The Swift Fox (Vulpes velox) is a small orange-tan fox around the size of a domestic cat found in the western grasslands of North America, such as Colorado, New Mexico and Texas. It also lives in Manitoba, Saskatchewan and Alberta in Canada, where it was previously extinct.
The Swift Fox lives primarily in short-grass prairies and deserts. Due to predator control programs in the 1930s, it was considered extinct in Canada for some time, but reintroduction programs have been successful in reintroducing the species. Due to stable populations elsewhere, the species is considered by the IUCN (International Union for Conservation of Nature and Natural Resources) to be of Least Concern.
Like most canids, the Swift Fox is an omnivore, and its diet includes grasses and fruits as well as small mammals, carrion, and insects. In the wild, its lifespan is three to six years, and it breeds once annually, from late December to March, depending on the geographic region. Pups are born anywhere from March to mid-May, and are weaned at six to seven weeks old.
The Swift Fox resides primariliy in deserts and short-grass prairies. They form their dens in sandy soil on open prairies, in plowed fields, or along fences. It is native to the Great Plains region of North America, and its range extends north to the central part of Alberta, Canada, and south to Texas. It reaches from western Iowa to Colorado, Kansas, Wyoming, and Montana.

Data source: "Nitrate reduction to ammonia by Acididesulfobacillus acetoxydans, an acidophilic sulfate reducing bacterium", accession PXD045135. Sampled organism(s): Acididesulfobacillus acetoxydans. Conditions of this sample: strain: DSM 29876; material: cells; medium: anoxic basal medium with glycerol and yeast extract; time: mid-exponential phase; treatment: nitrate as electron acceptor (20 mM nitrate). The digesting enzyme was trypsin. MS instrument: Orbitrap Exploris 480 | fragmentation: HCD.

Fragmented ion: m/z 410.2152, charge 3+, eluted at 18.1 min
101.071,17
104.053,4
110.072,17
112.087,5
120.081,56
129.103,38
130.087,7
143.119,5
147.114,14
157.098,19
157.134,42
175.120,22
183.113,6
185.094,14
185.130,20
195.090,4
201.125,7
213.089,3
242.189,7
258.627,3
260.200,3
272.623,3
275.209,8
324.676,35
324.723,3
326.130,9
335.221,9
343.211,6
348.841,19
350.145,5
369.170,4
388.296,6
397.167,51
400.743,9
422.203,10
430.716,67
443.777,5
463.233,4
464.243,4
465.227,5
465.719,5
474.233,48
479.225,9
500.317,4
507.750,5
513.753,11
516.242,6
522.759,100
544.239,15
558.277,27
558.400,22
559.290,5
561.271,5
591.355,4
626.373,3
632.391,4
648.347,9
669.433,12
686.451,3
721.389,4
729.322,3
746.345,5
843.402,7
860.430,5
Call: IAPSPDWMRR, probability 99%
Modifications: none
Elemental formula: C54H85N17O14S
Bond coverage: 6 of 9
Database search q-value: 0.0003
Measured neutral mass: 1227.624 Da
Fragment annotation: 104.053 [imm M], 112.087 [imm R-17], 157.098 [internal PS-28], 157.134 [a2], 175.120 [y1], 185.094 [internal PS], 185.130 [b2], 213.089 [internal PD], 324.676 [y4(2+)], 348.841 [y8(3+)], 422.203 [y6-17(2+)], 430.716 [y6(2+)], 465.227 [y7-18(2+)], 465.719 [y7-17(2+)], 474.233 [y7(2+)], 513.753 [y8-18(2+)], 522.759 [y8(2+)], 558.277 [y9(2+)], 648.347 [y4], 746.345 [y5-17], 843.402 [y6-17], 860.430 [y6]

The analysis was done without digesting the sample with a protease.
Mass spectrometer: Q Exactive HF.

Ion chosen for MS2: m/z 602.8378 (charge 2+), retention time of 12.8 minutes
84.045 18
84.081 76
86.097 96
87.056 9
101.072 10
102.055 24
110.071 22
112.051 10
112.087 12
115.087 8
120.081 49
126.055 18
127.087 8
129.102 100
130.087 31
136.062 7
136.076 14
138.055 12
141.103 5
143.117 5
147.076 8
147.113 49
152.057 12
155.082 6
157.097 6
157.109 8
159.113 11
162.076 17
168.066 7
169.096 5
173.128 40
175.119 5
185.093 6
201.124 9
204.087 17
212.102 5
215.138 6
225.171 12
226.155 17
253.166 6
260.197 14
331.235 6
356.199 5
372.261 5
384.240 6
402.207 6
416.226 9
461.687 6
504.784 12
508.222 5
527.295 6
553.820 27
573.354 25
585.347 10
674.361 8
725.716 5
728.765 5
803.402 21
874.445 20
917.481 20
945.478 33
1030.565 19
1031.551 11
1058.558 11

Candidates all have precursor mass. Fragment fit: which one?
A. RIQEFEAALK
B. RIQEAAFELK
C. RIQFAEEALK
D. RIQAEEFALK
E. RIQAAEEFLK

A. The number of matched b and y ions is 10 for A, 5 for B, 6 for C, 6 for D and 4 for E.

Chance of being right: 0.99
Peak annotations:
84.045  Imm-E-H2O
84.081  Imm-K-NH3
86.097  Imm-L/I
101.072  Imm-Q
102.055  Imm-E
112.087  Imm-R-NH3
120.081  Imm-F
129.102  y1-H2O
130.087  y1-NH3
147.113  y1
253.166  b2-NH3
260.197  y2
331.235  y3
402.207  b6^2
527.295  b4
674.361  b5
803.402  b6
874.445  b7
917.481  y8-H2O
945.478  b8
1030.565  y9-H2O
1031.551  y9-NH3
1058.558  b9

The Swift Fox was once a severely endangered species, due to predator control programs in the 1930s that were aimed mostly at the Gray Wolf and the Coyote. The species was extirpated from Canada by 1938, but a reintroduction program started in 1983 has been successful in establishing small populations in southeast Alberta and southwest Saskatchewan, despite the fact that many reintroduced individuals do not survive their first year. In May 1999, the Canadian Species at Risk Act listed the Swift Fox as an endangered species in Canada.
Exact population numbers of the Swift Fox are unknown, but it is known that they currently inhabit only 40% of their historic range. In addition to its populations in Canada, there are also swift fox populations in the United States, ranging from South Dakota to Texas. In 1995, the U.S. Fish and Wildlife Service determined that the fox warranted an endangered listing, but other higher priority species precluded its listing. This prompted state wildlife agencies within the fox's range to create the Swift Fox Conservation Team, which worked to implement better Swift Fox management and monitoring programs. Populations in the United States are stable in the central part of its range, and it is not considered endangered in the United States. The IUCN Red List characterizes it as of Least Concern.
For more information (background, pictures, experiments and references): The Swift Fox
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